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Sep 13 2007

Thursday Thirteen: My babysteps to a healthier hearth and home

Thursday Thirteen

I’m certainly not a tree-hugger (mainly ’cause our nearby trees are planted twigs, and a good squeeze might kill ’em), but I’m actively trying to change some things in our lives for our health and the health of the environment and this is one heck of a run-on sentence. Anyhoo…

1. Our milk is delivered once a week by a local dairy. This was a novel thing to me when we first did it. Having grown up outside Chicago, milk came in gallon jugs from Jewel, right? Uh, no. Our milk is from hormone-free, antibiotic-free, local frolicking cows. Happy cows. It tastes great.

2. I got a share of local CSA this summer. A CSA is “community supported agriculture.” At the beginning of the season you purchase a share (or a half-share, or share a share with a neighbor as I do), then every week for 20+ weeks you get fresh, organic vegetables grown locally. This summer we have eaten vegetables I never would have considered at the grocery store, mainly because these particular veggies at the store are sad representations of the veggie. But when you get fresh-from-the-ground-that-morning veggies, you eat them and love them.

3. We have a very large freezer out in the garage. It’s full of the 1/4 side of beef we purchased last fall. Again, locally grown, hormone-free, antibiotic-free beef. Happy cows, like the happy cow who introduced herself to Arthur Dent before she popped off to kill herself for his plate and if you know that reference you’re every bit of a geek as I am.

4. There’s also a 1/2 hog in that freezer. Again, say it with me, locally grown, hormone-free, antibiotic-free happy pig. La la laaaaaa…. Yup, I’m full of cultural references today…

5. Beyond food…I’ve replaced every possible lightbulb in the house with compact florescent lightbulbs. It’s hard to tell how much I’ve saved on the electric bills, since I did that just as we started the a/c this summer, but I know it’s a lot lower, comparatively, than last year.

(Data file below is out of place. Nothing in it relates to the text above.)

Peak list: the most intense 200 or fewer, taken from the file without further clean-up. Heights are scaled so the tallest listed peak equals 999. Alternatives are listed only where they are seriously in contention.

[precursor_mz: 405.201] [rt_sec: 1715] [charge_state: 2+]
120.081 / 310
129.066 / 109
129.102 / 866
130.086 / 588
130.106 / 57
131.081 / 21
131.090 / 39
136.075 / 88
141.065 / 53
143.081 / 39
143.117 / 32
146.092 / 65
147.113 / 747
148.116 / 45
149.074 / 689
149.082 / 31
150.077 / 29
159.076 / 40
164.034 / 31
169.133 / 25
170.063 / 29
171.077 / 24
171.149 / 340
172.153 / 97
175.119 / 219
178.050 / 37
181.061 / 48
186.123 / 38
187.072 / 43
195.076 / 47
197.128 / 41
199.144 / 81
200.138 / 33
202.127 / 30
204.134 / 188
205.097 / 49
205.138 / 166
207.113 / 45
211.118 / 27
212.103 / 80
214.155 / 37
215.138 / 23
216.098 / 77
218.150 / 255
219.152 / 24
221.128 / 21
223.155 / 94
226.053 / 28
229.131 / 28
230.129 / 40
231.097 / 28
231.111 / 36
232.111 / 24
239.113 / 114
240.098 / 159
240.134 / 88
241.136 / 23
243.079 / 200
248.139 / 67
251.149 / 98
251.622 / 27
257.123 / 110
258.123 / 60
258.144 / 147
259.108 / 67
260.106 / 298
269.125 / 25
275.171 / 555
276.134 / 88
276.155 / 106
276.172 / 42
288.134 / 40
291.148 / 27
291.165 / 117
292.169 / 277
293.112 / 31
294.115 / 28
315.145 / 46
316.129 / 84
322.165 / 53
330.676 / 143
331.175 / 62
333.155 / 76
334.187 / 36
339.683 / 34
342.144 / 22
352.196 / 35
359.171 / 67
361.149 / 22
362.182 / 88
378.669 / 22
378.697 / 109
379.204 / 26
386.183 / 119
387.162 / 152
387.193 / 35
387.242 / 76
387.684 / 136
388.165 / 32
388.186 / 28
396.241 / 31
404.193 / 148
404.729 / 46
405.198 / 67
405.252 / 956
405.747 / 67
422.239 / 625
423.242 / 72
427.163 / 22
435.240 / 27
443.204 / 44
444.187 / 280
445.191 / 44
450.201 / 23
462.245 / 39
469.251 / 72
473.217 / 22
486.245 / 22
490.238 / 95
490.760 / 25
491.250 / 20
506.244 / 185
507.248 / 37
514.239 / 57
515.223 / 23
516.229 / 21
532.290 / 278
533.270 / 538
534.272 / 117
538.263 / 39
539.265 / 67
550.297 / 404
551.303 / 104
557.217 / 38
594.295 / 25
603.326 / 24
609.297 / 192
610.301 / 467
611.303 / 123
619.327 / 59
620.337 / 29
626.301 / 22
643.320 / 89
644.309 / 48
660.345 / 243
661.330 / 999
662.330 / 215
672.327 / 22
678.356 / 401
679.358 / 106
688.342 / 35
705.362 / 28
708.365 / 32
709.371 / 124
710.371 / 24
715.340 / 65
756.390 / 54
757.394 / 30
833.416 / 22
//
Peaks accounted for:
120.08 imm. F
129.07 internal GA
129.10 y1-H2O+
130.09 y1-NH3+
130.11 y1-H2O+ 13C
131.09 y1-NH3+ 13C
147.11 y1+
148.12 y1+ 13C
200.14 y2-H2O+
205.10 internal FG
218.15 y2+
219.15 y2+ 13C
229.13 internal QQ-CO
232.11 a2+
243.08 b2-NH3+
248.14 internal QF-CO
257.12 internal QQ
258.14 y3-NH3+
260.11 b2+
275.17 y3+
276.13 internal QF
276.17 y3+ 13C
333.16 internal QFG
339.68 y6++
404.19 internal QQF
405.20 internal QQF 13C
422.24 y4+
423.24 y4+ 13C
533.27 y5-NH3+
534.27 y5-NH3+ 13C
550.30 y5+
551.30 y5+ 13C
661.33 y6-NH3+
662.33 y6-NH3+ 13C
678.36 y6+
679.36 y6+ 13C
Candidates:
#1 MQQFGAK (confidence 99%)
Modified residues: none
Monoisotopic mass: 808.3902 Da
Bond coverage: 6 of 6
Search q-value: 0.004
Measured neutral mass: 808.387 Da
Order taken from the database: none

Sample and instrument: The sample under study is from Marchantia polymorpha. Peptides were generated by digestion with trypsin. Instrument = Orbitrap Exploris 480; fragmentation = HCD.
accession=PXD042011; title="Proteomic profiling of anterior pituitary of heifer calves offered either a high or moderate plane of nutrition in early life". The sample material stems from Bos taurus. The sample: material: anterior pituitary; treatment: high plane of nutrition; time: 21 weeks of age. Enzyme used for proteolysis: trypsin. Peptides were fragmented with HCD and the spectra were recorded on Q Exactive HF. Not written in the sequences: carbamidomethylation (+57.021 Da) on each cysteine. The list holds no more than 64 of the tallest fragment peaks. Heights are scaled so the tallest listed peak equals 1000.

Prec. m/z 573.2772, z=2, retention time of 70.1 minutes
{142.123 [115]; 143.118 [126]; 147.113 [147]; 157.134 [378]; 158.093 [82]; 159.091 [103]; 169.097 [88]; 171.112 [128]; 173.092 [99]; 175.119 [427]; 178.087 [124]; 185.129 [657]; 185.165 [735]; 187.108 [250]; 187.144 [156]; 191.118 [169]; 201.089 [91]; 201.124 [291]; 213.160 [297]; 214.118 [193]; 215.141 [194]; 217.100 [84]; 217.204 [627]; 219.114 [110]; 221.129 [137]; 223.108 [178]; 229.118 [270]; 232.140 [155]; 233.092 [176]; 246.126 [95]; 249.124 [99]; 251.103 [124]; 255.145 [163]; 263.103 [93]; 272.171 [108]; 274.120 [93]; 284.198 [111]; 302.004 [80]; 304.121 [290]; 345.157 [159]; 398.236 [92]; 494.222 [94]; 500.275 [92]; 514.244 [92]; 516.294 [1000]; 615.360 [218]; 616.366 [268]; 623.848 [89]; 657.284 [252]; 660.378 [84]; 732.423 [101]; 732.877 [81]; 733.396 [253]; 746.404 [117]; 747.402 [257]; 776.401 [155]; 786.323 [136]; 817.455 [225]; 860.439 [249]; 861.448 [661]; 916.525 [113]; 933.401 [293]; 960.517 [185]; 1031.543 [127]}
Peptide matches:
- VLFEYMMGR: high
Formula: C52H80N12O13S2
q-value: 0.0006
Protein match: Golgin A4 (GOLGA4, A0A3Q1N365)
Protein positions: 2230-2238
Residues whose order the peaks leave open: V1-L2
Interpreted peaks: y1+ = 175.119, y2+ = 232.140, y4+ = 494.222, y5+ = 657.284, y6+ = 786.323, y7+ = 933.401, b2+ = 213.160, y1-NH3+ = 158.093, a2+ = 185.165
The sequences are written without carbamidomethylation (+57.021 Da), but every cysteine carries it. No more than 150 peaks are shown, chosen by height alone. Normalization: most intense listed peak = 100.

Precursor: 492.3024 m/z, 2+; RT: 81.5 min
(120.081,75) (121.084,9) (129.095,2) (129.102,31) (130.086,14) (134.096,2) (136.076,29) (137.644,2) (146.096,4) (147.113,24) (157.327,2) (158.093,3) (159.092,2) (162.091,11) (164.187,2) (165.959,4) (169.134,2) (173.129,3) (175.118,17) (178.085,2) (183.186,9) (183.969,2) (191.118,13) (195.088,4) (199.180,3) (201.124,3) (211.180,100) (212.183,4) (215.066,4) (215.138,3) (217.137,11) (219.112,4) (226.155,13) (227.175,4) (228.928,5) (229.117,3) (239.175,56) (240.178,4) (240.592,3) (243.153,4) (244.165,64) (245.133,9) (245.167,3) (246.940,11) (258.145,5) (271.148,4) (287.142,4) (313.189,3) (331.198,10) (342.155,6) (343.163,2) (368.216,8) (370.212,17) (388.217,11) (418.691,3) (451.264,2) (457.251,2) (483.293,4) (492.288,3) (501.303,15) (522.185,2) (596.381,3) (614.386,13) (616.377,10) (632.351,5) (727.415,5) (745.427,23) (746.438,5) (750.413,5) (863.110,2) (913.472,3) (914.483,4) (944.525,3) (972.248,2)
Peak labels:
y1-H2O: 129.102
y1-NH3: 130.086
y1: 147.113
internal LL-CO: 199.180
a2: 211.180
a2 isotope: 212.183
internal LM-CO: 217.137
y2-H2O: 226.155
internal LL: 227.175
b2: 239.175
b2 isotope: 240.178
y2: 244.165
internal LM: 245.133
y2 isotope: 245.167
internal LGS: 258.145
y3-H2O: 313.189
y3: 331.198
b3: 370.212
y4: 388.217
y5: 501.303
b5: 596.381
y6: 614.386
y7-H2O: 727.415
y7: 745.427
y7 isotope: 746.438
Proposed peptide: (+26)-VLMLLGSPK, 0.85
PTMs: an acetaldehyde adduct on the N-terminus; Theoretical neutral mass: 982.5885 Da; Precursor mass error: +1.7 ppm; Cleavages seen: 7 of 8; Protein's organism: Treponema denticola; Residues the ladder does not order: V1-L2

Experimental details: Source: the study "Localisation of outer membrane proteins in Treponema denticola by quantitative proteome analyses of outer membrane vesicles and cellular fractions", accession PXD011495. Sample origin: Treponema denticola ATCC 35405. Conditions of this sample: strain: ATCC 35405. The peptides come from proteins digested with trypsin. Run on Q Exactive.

6. This fall I’m going to join our electric company’s “time of use” plan. Basically, it’s higher electric rates from 2 pm-9 pm, and much lower rates the rest of the time. I’ll have to plan laundry and dishwasher use for the lower times, but it’s a lot lower cost and to save cash (gotta pay for that OT…grrr) I’ll change more habits.

7. We have an electric lawn mower. Can I just tell you how long it took Tom to find one to replace the electric one we had? It’s a battery mower, not one with a cord, has to stay plugged in all the time. But there’s no keeping gas in the garage, no fumes, it’s incredibly quiet, and it mows like a charm.

8. We grow more produce (and rhubarb, don’t forget the rhubarb!) in our backyard. Mostly tomatoes, jalapenos, and herbs. I make roasted tomato sauce and freeze it in our ginormous freezer. I use it for pizza sauce and quickie dinners.

9. I used to listen to XM on our DirecTv receiver. And then I saw the electric bill. Holy snot, the receiver and tv and whatever else was on sucks electricity like Dracula sucks blood. So, through the miracle of broadband internet, I listen to online radio. My computer is on already, and the selection of music is incredibly broad. I like Live 365.

10. Use a programmable thermostat. It’s not a big hassle, really. We’d get more savings if we were gone most of the day, but we still have some savings. I like being able to turn it down for vacations and have it turn itself back on before we get home, so the temps are comfy when we walk in the door.

11. Tom’s next car will be a hybrid. He doesn’t drive all that much, working from home, but the brown cloud we see over Denver and the Front Range is humbling.

12. We got the results of A’s allergy testing. Hooboy…he’s allergic (in various levels of allergy) to milk, soy, wheat, eggs, corn, and pork. Also mold and seasonal allergens. Tom’s reaction: “Pork? I’ve never heard of a pork allergy!” Me: “Honey, you’re from Iowa. I doubt they’re going to advertise pork allergies in Iowa.” So we’ve taken A off soy completely. We’ve also cut way back on milk, eggs, and wheat. We have noticed some behavior differences, and that’s great. Next on the list is high-fructose corn syrup. That stuff is liquid death, no need to put it into our bodies. And I suspect that his behavior and everyone’s overall health will improve greatly once it’s gone.

13. Just remember that it’s gotta be babysteps. If I tried to change everything all at once, I’d fail miserably. I don’t change anything until the previous change has taken hold. Most importantly, I forgive myself for previous bad decisions, and forgive myself for not making changes more quickly. I can only do so much for my family and the overall environment without making myself nutso.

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  1. It can be easy being green « Never A Dull Moment

    […] things I’m doing now to help the environment, and two things I’m going to do. I wrote a Thursday Thirteen in September detailing the things I was doing to green up our household, so this is gonna be a little tough to […]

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